The other feature that March Madness borrows from NCAA Football 2005 is the modeling of team discipline. Unfortunately, it comes off as a somewhat half-baked implementation once again. In the revamped dynasty mode, you can keep track of important notes on your team via PDA e-mails, just like in NBA Live 2005. You'll receive notices from the team doctor about player injuries, notes from prospective recruits as you scout and woo them over the course of the year, and encouragement and advice from your school's athletic director. You'll also receive notices about player misconduct, which you must deal with lest you attract the attention of the NCAA, who will be swift to levy probation if you can't keep your players under control.
The problems with the player discipline feature run wide and deep. First of all, the rate at which disciplinary problems crop up is alarmingly high. It also feels random. It seems like you can hardly go a few weeks in a season without receiving notice of a player skipping study hall or breaking a team rule. Your only recourse in this situation is to suspend that player for a certain number of games--the longer you suspend a player, the less heat you'll receive from the NCAA. The problem here is that prior to the start of a season, you must set your recruiting and discipline budget. These act dependently of one another, so the more points you set aside for recruiting, the less you have for discipline and vice versa. But it seems counterintuitive that you'd need to spend anything to simply suspend a player. What's even more ludicrous is when you are out of discipline points in the middle of the season, which renders you unable to suspend a player for violating a rule. It was extremely frustrating to see our chosen school ejected from its conference and relegated to a mid-major conference even after levying numerous player suspensions and keeping our NCAA attention well in the "safe" level.
There are other issues with the dynasty mode. Your athletic director, for example, will hound you incessantly throughout the year about spending more time on the recruiting trail, even if you've already secured enough verbal commitments early on to fill all your open scholarship slots. Also, the manner in which you win and lose job security even over the course of a single season is alarmingly volatile. Go on an eight or nine game winning streak and you'll see your job approval rating triple or more. But drop four or five straight in that same year, and you'll lose all of that love in a flash. Fan approval in real life can be that fickle, particularly with big-time programs, but athletic directors are usually not swayed so easily in either direction.
The other aspects of dynasty mode--being able to intervene and play a game from halftime, and year-round recruiting and scouting of high school players--work pretty well. It's just unfortunate that the mode's problems with the player discipline feature and fickle athletic directors overshadow the mode's good points.
Aside from dynasty mode, March Madness 2005 offers quick play, rivalry mode, and a slate of college classics. In the college classics mode, you'll be able to replay famous situations, or in some cases, entire games from the history of men's college basketball. Duke fans can attempt to replay Christian Laettner's miracle shot to beat Kentucky from the 1990 East regional final. UCLA fans can relive Tyus Edney's mad coast-to-coast dash and layup to beat Missouri at the buzzer in 1995. Completing these situations unlocks some of March Madness 2005's 75 all-time classic teams for play in the quick match mode.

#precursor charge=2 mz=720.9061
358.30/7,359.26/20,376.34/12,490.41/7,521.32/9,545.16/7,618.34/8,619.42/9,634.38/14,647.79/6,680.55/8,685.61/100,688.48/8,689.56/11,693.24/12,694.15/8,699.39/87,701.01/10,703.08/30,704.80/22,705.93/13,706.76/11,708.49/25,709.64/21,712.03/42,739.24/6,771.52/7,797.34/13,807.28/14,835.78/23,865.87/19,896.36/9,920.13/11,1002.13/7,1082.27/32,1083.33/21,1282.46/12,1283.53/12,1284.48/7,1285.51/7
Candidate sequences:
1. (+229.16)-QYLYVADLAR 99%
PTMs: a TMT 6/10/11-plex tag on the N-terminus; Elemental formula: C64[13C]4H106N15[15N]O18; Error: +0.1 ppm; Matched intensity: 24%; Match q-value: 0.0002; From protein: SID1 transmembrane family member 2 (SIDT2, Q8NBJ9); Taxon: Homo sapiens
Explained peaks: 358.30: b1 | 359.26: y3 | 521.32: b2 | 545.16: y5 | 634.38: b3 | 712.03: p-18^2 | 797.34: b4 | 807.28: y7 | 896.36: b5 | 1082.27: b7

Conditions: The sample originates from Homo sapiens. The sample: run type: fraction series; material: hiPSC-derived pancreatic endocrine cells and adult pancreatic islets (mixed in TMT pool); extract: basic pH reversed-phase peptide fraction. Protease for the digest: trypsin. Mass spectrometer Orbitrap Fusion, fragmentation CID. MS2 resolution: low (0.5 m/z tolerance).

Perhaps a more significant feature is the game's online mode. March Madness 2005's front end shares the same front end as other EA Sports games, allowing you to check up on news, look up stats and leaderboards, and see real-time, real-life sports scores on a ticker. You can also set up tournaments and of course play head-to-head against other players online. The unfortunate thing is that on both PS2 and Xbox Live, March Madness 2005's online mode is pretty choppy, which makes the game difficult to play as it throws off your timing on jump shots and free throws. Hopefully the latency issues will get addressed at some point after retail release, but for now, if your primary concern is online play, it's difficult to recommend March Madness 2005.
As far as presentation goes, March Madness 2005 is starting to look a bit dated. Player models lack detail and look a bit blocky compared to other basketball games. What saves the game in the graphics department are the varied animations, especially with regard to dunks and post-entry passes. On the sound front, EA made the odd decision to use licensed songs such as Jimmy Eat World's "The Middle," and Lifehouse's "Hanging by a Moment," played in college band form. Yes, it sounds about as awkward in the game as it does on paper, but thankfully you only have to deal with these tracks in the menu screens. In-game, you'll still hear the more traditional college fight songs, the roar of the crowd, and the familiar commentary of Brad Nessler and Dick Vitale. Those of you who hate Dickie V needn't worry though--you can shut off commentary in the options menu.
In the end, March Madness 2005 strikes us as a game that could have used a bit more polish before being released. It's a shame that the problems with dynasty mode, specifically the faulty implementation of player discipline and overanxious athletic directors, cast a pall over what is otherwise a solid college basketball game. It also remains to be seen whether March Madness 2005 can eventually deliver a decent online experience, as our early play-testing was marred by noticeable lag. If you're in the market for a video basketball game, there are better choices than March Madness 2005.